Russia has agreed to end a blanket ban on vegetables from the EU at a summit aimed at ironing out differences between Brussels and Moscow. Despite some difficulties, relations were declared to be at a high point.
The ban had threatened to hamper progress on other matters
Russia said it was ready to lift a ban on vegetables from the EU as an EU-Russia summit drew to a close on Friday.
Brussels has agreed to establish a new certification process for vegetables in coordination with Russian officials, averting the risk of a major trade dispute.
"We are prepared to allow such deliveries to start again, under the supervision of competent European authorities," said Russian President Dmitry Medvedev.
Russian officials will work with the EU to certify vegetables as safe
The ban had divided the two-day summit in the Russian city of Nizhny Novgorod from the outset. EU officials had maintained that the ban was a violation of free trade rules, while the Kremlin said it was a necessary public health measure.
European Commission president Jose Manuel Barroso said that he expected deliveries to resume within days.
"A system of certification of the vegetable safety by the European Commission will be put in place without any delay, and details of the certification will be finalized as soon as possible by the Russian Federation and the European Commission services," said Barroso.
Russia imposed a blanket ban on all vegetable imports from the EU to prevent the spread of the E. coli bacterium, which has left at least 31 people dead and made some 3,000 sick.
Despite the tension caused by the ban, EU president Herman Van Rompuy said relations between Brussels and Moscow had not suffered as a result.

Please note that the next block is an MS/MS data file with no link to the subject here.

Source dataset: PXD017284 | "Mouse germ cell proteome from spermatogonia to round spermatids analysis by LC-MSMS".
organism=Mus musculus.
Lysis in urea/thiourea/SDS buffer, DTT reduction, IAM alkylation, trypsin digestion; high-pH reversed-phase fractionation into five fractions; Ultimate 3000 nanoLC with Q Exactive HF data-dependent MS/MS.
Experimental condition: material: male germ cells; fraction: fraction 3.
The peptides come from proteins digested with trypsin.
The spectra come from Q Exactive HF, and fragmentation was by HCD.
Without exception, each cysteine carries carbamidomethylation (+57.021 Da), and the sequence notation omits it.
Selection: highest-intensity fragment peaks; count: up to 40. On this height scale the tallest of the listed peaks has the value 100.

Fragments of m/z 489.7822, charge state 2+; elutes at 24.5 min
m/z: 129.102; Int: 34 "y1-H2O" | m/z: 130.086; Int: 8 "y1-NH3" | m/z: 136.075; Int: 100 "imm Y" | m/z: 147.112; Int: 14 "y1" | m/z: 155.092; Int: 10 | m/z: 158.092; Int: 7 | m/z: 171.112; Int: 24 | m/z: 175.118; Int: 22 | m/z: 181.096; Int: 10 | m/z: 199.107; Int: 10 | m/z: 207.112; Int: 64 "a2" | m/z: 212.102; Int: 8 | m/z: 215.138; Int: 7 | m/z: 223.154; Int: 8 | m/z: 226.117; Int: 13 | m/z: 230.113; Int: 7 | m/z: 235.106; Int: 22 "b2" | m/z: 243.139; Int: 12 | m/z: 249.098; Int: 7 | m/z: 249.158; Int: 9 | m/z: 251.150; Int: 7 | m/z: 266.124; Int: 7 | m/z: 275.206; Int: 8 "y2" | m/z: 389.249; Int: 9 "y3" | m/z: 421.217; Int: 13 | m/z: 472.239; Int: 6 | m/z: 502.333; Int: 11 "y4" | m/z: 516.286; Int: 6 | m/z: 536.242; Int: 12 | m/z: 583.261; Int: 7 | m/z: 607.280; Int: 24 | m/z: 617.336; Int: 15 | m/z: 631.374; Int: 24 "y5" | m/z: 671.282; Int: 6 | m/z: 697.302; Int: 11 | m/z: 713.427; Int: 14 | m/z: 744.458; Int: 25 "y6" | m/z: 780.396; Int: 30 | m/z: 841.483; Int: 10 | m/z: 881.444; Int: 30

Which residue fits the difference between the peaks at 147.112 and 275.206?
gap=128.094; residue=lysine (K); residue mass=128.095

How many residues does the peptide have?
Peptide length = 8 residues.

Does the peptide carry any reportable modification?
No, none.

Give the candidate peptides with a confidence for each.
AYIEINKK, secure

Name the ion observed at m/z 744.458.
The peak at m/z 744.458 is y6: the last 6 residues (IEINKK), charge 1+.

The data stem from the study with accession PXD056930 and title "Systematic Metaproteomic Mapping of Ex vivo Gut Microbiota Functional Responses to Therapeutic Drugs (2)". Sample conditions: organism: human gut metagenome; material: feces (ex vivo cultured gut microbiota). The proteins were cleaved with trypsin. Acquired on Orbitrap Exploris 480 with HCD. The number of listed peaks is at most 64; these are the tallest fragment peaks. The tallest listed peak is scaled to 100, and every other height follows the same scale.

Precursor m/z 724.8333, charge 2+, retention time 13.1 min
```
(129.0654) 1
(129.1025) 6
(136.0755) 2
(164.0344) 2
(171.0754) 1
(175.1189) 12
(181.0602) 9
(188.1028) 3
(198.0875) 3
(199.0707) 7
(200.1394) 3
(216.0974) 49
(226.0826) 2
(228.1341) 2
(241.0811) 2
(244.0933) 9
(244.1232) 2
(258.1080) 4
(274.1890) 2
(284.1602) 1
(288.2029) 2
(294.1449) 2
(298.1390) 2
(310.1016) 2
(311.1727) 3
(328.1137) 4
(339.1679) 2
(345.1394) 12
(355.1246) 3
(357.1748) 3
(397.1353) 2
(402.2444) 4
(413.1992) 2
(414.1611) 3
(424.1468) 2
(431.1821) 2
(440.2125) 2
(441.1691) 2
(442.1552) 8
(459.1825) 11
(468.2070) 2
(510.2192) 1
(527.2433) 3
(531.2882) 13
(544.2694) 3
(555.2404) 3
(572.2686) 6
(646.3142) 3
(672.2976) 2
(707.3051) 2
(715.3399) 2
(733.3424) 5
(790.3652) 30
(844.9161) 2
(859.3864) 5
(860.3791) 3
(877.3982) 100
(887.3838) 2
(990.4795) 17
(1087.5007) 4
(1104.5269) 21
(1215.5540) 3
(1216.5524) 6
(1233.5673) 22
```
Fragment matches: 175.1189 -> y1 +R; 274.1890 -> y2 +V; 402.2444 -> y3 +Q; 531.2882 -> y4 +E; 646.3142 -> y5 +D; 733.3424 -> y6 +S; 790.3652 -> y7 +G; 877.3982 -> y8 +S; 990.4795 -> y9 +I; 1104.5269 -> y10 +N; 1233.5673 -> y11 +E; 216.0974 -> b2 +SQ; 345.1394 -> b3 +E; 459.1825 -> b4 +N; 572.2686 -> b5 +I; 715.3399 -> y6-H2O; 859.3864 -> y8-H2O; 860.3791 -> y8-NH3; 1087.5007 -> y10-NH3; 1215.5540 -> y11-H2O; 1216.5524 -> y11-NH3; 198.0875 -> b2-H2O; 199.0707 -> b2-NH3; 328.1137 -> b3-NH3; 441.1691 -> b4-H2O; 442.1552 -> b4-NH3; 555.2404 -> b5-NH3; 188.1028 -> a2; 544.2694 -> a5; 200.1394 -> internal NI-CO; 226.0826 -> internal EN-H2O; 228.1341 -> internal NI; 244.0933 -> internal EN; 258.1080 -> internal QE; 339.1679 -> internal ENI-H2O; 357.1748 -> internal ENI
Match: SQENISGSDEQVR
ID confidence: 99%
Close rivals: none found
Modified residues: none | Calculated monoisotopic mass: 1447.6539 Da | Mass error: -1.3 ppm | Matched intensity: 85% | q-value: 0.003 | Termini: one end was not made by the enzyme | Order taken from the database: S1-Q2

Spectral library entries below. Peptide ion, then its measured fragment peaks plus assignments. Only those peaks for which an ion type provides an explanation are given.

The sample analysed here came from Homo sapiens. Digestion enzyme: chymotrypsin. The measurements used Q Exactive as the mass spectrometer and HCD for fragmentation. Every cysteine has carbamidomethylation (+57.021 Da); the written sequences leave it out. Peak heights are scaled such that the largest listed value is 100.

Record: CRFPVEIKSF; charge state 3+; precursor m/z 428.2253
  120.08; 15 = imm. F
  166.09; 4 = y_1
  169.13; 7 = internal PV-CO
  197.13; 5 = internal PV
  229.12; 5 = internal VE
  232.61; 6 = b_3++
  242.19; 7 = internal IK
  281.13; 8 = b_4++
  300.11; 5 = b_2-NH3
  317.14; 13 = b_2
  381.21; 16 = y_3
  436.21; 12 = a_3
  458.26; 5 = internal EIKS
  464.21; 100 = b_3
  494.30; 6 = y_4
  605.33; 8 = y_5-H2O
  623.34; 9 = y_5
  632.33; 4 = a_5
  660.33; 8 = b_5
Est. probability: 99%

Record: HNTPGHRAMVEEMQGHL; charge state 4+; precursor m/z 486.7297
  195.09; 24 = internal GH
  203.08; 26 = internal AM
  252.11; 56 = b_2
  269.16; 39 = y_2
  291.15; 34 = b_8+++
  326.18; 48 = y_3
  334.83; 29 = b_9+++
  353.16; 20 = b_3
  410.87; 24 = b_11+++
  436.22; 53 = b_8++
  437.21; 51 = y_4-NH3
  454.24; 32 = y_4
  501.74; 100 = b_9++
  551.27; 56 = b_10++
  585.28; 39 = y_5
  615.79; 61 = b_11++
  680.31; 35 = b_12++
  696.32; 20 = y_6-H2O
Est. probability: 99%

"This has been our third summit since the entering into force of the Lisbon treaty. The EU-Russia relationship is enjoying its best dynamics for years, and we can build on a track record of strengthened trust and constructive dialogue.''
'Political will' for modernization
A key issue was Russia's membership of the World Trade Organization (WTO), which Moscow has been seeking for 18 years. Van Rompuy stressed that WTO access was important in Russia's drive to modernize.
"We go further with a strong political will, certainly from the Russian side but also from our side, to see a membership by the end of the year of Russia to this very important international agency," said van Rompuy.
Concerns persist about human rights in Russia
Talks also continued on visa free travel, with Medvedev claiming that Russia and the EU would agree by the end of July on a plan to put this into effect.
Fears over democratic values
Van Rompuy expressed the EU's continued concern over human rights issues in Russia and the need for free and fair elections.
"There are still concerns in our member states and among the European public about the situation of human rights. The upcoming elections in Russia in December and in March next year are going to be an issue of high interest in Europe. Respect for the international obligations and political pluralism will be key in this respect."
The EU also called upon Russia to respect the territorial integrity of Georgia and withdraw its forces from Abkhazia and South Ossetia, in accordance with earlier agreements. Although Russia considers the two territories independent states, most countries regard it as Georgian territory.
Author: Geert Groot Koerkamp, Moscow / rc
Editor: Nicole Goebel